2. Amazon hasomething that resembles what you're looking for:

      In case that link doesn't work, the name of the product is:
      Bistro Double-Wall 30-Ounce Pour-Over Drip Coffee Maker with Gold Filter

      It's a Bodum 30-oz carafe with an integrated pour-over filter. The carafe is double-walled and will keep the coffee hot for 2 hours.

      It is only 30 oz, so it's smaller than what you want, though. And not cheap, but very stylish. Of course, you can always get a large Melitta filter and simply place it on an insulated jug, which may be a fallback option if you can't find an integrated unit.

      I know you can easily get Melitta pots with integrated filters (I have one), but they are just regular glass carafes, not insulated, and they won't keep the coffee warm for any length of time.

      Good luck in your search!

      1. Thanks for the links. Looks promising. I'm not sure if they are as large as my old one. But I suppose 30oz ought to be enough for my morning ritual.

        I'm also not sold on the reusable gold filter cone. My paper ones make good compost and require no washing. Seems like the reusable one would actually be less "green" in that sense -- and more importantly introduce a risk of soap contamination.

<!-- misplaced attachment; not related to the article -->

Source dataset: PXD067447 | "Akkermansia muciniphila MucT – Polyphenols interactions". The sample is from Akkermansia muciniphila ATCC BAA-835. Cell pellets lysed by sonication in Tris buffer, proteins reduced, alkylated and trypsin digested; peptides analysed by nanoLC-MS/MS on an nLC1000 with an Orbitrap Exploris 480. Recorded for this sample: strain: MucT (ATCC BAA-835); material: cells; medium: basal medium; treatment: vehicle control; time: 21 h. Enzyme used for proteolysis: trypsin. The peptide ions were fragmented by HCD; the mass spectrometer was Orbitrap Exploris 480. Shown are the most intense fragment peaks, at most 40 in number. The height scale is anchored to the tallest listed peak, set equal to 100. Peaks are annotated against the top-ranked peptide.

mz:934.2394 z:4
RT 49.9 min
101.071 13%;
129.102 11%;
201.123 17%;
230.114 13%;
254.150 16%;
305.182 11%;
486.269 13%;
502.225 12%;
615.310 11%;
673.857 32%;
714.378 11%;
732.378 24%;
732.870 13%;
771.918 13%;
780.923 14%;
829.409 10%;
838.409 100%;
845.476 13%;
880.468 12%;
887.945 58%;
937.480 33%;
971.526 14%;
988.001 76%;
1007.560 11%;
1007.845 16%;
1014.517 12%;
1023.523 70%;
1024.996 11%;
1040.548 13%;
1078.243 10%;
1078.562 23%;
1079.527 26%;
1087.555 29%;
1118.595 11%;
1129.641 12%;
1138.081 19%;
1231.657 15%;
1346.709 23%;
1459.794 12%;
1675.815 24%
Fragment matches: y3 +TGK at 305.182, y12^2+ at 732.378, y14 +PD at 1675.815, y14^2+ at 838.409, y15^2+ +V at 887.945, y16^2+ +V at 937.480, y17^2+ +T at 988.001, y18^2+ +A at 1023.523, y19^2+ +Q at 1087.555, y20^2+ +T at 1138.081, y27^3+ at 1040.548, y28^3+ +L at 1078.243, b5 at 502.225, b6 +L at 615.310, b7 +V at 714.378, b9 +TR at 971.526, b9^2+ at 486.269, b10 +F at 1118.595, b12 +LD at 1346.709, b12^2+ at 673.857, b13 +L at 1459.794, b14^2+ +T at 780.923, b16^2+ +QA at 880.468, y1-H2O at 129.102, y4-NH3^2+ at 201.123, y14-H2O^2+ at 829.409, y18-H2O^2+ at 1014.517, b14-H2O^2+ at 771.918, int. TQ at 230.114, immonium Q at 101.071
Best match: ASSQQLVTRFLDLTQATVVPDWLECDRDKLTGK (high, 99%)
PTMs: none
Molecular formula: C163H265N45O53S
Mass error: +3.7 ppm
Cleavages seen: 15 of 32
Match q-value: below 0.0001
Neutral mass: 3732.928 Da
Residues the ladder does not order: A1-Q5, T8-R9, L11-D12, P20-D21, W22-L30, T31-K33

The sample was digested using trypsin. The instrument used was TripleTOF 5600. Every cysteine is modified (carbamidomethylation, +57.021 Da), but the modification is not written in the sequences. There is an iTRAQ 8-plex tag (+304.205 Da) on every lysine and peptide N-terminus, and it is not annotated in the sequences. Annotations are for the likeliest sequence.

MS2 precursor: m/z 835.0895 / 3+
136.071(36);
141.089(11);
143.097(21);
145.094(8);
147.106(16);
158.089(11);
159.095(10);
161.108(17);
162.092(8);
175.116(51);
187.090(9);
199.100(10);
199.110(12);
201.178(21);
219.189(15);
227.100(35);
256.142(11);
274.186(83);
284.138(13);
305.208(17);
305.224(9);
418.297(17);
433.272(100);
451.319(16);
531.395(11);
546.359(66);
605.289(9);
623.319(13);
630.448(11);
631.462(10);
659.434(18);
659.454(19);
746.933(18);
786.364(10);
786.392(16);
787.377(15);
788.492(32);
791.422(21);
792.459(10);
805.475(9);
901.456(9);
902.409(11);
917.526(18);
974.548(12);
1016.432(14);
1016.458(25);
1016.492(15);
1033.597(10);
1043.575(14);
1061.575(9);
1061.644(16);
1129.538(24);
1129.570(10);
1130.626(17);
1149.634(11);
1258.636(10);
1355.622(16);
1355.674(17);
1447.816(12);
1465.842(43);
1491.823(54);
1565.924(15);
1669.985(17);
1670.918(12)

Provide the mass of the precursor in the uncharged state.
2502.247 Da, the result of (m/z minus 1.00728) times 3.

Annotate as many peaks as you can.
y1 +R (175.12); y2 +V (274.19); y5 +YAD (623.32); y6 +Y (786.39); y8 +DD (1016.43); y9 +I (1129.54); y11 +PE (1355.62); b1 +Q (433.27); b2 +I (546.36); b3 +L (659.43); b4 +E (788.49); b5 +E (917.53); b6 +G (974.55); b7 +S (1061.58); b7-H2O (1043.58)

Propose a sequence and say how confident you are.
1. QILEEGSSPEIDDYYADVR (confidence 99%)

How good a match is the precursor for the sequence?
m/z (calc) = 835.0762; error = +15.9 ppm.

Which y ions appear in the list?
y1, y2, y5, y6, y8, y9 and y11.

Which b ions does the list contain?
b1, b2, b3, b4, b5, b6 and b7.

10 Replies
        1. re: BernalKC

          my brother swears by a gold filter.I got one for my capresso machine and tried it-- couldn't tell a difference so went back to my paper filters, which I feel like you make cleanup so easy- right into the compost. Sounds like that thing on amazon is pretty darn fragile.

          1. re: DGresh

            yeah, looks fragile to me to. And in my kitchen, that's just not going to work. (But it does look cool!)

          2. re: BernalKC

            I've got several drip pots and use gold filters for all of them. The paper cones remove too much of the oils and flavor from the coffee resulting in a thinner brew with less body.
            To clean them, a sharp smack against the compost bin works just fine. The grounds fall right out. In good weather, I throw them straight into the garden and cut them into the soil when I have a few minutes.
            Why would you buy paper year after year when you don't have to? It's not the trees that you killed; it's the processing and transportation over and over again if you're going to factor in environmental concerns. Making teeny bits of compost doesn't make up for that.
            There should be no more worry about "soap contamination" from your gold filter than from your coffee cup?

            1. re: MakingSense

              This is wandering off into the weeds. Not sure if we are going to have the data to make a good case one way or another, but I have a few concerns.